Inside the plantation, it’s easy to lose your sense of direction amid row upon row of palm trees, punctuated by indistinguishable dirt roads. At the end of each row, workers have piled fresh palm-fruit bunches and loose fruit. In the afternoon other workers will toss the fruit into dump trucks, which will deliver it to an on-site mill that processes 50 tons of oil an hour. At Olam’s Mouila plantation, farther south, an even bigger mill is producing twice as much oil. More than half the planted area at Mouila was open savanna. Research here has revealed the presence of a rare antelope, the southern reedbuck. Photographed by a camera trap in 2017, the animal is helping White justify a new national park in the savanna.

“Atop a small hill within the plantation, we climb to the roof of a truck. For 180 degrees, the rows of oil palms stretch nearly to the horizon. In the scorching, the monochrome view is dizzying. The map Stewart of the plantation is even more sobering. This section of plantation covers nearly 40,000 acres; what we’re seeing is less than 7 percent of that.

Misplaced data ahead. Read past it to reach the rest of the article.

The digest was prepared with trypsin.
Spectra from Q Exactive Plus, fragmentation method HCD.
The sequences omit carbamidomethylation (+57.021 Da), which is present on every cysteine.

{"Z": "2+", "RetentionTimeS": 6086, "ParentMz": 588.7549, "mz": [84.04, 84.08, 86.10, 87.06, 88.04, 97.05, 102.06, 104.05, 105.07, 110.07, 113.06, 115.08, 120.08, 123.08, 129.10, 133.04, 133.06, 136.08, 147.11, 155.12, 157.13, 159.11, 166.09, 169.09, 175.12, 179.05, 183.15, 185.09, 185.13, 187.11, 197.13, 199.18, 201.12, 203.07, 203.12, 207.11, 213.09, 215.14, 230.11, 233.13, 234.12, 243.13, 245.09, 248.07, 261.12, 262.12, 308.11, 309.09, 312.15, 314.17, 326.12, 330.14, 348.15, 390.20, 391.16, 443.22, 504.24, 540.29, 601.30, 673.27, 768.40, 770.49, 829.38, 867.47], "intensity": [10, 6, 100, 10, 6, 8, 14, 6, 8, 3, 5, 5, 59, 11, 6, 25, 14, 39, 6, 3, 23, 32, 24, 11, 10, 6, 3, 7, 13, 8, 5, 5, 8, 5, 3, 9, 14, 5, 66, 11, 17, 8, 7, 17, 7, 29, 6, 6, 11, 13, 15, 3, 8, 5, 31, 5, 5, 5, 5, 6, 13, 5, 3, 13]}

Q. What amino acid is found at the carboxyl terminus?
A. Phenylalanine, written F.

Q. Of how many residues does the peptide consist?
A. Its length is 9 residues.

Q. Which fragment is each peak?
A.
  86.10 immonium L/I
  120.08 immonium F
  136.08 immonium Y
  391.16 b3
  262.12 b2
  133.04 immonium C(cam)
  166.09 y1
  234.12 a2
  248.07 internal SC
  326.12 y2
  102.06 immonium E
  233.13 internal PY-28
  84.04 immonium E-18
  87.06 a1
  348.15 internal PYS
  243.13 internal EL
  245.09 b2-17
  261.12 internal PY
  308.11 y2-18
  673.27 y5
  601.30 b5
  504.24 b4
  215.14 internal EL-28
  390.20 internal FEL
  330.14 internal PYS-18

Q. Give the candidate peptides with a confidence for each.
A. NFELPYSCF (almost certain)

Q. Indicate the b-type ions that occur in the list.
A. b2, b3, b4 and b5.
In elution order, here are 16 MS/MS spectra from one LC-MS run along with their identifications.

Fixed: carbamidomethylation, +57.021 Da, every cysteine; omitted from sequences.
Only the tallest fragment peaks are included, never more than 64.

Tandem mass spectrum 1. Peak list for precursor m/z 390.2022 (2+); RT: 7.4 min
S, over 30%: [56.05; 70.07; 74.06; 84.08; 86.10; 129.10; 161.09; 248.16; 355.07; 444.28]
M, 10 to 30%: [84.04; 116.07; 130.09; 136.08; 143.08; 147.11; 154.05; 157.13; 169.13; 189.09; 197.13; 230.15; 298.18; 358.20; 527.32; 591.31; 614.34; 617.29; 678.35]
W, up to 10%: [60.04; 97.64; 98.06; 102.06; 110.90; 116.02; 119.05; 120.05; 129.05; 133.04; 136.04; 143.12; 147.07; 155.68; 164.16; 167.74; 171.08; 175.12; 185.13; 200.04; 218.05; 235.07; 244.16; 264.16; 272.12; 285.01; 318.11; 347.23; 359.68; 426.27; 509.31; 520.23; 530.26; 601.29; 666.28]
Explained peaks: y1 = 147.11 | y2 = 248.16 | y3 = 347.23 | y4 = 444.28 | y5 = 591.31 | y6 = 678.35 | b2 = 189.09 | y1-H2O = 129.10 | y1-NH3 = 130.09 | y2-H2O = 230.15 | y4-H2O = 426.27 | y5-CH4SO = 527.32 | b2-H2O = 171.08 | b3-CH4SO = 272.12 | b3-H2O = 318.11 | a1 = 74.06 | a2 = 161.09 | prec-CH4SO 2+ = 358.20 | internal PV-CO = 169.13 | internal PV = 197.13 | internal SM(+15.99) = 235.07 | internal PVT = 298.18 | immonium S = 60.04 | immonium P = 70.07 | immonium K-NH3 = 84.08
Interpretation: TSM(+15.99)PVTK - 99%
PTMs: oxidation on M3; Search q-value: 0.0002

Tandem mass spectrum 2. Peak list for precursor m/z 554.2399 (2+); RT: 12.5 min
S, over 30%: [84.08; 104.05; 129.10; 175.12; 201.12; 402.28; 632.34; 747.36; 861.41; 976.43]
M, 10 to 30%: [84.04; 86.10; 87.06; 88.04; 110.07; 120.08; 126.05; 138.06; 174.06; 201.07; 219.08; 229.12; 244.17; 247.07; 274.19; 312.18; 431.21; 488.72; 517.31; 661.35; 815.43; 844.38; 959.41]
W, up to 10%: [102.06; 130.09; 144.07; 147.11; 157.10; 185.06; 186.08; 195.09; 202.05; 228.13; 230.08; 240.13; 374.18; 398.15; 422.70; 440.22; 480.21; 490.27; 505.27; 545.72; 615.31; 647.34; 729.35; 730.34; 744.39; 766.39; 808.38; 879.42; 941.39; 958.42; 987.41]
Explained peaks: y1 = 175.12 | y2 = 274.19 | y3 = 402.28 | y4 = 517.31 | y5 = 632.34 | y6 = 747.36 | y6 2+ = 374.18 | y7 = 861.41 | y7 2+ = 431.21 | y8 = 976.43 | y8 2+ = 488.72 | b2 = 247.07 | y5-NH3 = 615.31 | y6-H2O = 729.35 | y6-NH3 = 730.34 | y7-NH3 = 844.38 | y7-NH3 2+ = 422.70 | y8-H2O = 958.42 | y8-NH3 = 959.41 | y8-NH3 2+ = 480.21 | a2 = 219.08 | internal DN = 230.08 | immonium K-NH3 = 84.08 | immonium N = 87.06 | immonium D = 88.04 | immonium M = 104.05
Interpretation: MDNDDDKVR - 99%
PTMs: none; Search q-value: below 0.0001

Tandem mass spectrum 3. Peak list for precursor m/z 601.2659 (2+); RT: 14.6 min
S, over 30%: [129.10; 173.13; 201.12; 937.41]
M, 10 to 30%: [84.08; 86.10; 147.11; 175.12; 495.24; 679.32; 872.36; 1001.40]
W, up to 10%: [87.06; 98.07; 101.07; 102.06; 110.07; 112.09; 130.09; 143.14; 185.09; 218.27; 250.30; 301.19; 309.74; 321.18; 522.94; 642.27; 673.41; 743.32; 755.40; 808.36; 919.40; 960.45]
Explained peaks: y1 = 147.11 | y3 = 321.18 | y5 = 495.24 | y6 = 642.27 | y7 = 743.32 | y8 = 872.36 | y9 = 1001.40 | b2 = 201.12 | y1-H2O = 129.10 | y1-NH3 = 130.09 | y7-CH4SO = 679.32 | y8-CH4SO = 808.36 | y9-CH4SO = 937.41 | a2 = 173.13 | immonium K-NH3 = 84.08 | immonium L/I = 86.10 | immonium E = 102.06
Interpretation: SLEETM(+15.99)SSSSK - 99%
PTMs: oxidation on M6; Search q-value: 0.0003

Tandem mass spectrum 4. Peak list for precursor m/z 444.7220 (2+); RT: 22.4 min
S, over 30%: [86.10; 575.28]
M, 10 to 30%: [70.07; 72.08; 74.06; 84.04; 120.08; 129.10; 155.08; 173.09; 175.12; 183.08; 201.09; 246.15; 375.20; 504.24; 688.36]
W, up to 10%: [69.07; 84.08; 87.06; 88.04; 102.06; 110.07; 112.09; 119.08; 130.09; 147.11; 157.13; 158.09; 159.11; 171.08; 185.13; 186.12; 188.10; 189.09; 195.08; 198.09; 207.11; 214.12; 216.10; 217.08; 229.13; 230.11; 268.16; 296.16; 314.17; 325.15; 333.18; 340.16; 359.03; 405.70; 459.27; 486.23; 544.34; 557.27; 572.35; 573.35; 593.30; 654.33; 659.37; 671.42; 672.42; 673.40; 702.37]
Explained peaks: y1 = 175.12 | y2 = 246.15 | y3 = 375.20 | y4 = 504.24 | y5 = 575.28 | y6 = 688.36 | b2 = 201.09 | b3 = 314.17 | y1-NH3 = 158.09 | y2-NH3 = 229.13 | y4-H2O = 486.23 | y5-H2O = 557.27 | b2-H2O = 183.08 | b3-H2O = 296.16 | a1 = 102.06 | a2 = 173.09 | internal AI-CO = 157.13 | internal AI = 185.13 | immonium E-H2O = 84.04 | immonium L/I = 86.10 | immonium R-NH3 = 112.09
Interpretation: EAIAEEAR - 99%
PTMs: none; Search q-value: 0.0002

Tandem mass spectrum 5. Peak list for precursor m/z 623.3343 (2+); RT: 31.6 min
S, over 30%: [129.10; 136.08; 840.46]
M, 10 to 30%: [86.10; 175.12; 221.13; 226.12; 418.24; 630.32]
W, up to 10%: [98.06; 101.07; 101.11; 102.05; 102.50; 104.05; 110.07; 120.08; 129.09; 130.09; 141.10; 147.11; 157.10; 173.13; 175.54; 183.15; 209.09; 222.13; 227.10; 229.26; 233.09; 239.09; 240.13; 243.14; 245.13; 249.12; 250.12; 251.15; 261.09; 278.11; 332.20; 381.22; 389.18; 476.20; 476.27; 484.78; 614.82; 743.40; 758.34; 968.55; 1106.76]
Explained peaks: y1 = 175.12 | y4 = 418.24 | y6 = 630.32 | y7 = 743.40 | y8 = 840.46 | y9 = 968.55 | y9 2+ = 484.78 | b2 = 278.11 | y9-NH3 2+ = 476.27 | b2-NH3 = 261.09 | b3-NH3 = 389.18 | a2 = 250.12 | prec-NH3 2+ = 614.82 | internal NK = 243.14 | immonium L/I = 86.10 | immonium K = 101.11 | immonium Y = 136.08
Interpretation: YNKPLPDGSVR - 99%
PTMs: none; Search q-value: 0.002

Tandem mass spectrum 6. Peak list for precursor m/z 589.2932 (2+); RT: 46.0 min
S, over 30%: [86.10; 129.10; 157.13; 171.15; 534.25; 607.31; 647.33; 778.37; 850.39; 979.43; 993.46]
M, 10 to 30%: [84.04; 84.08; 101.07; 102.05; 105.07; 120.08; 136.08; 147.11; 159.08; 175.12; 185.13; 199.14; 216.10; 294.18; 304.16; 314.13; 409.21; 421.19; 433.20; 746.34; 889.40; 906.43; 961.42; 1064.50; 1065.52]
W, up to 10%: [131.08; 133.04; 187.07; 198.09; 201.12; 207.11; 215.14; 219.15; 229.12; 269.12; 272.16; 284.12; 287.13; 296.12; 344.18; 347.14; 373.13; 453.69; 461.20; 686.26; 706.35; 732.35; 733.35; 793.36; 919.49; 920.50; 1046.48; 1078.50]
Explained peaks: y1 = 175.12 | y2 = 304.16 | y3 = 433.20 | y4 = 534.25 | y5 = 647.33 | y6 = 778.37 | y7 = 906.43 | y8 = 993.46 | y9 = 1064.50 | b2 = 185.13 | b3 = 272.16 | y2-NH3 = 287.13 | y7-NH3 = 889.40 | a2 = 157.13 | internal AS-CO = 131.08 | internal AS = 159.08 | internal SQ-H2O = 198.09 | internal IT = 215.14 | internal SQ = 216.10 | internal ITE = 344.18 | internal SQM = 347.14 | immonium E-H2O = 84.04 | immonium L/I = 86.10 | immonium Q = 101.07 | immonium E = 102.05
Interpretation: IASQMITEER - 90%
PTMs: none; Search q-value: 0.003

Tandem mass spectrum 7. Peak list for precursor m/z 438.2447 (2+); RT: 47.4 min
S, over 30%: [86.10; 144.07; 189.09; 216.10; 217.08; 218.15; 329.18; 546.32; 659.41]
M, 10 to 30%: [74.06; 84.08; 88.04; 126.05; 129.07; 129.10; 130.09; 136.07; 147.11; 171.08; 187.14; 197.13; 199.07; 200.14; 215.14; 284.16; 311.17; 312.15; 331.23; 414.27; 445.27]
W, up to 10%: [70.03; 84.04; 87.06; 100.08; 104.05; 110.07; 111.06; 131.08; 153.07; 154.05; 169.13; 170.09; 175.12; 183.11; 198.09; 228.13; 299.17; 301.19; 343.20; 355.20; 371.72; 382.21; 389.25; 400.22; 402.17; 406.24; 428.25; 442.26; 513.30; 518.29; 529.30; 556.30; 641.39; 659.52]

Sri Lanka Boycotts Palm Oil and Orders Palm Oil Trees to Be Destroyed

In 2021, Sri Lanka banned imports of palm oil and told planters to get rid of all palm oil palms in the country. Bloomberg reported: “The island nation joined some other countries in bashing palm oil. Sri Lanka’s President Gotabaya Rajapaksa ordered companies and other entities growing oil palm to remove the trees in a phased manner. They have been asked to uproot 10 percent of the trees each year and replace the fields with rubber or other environment-friendly crops, according to an official statement. [Source: Anusha Ondaatjie, Bloomberg, April 6, 2021]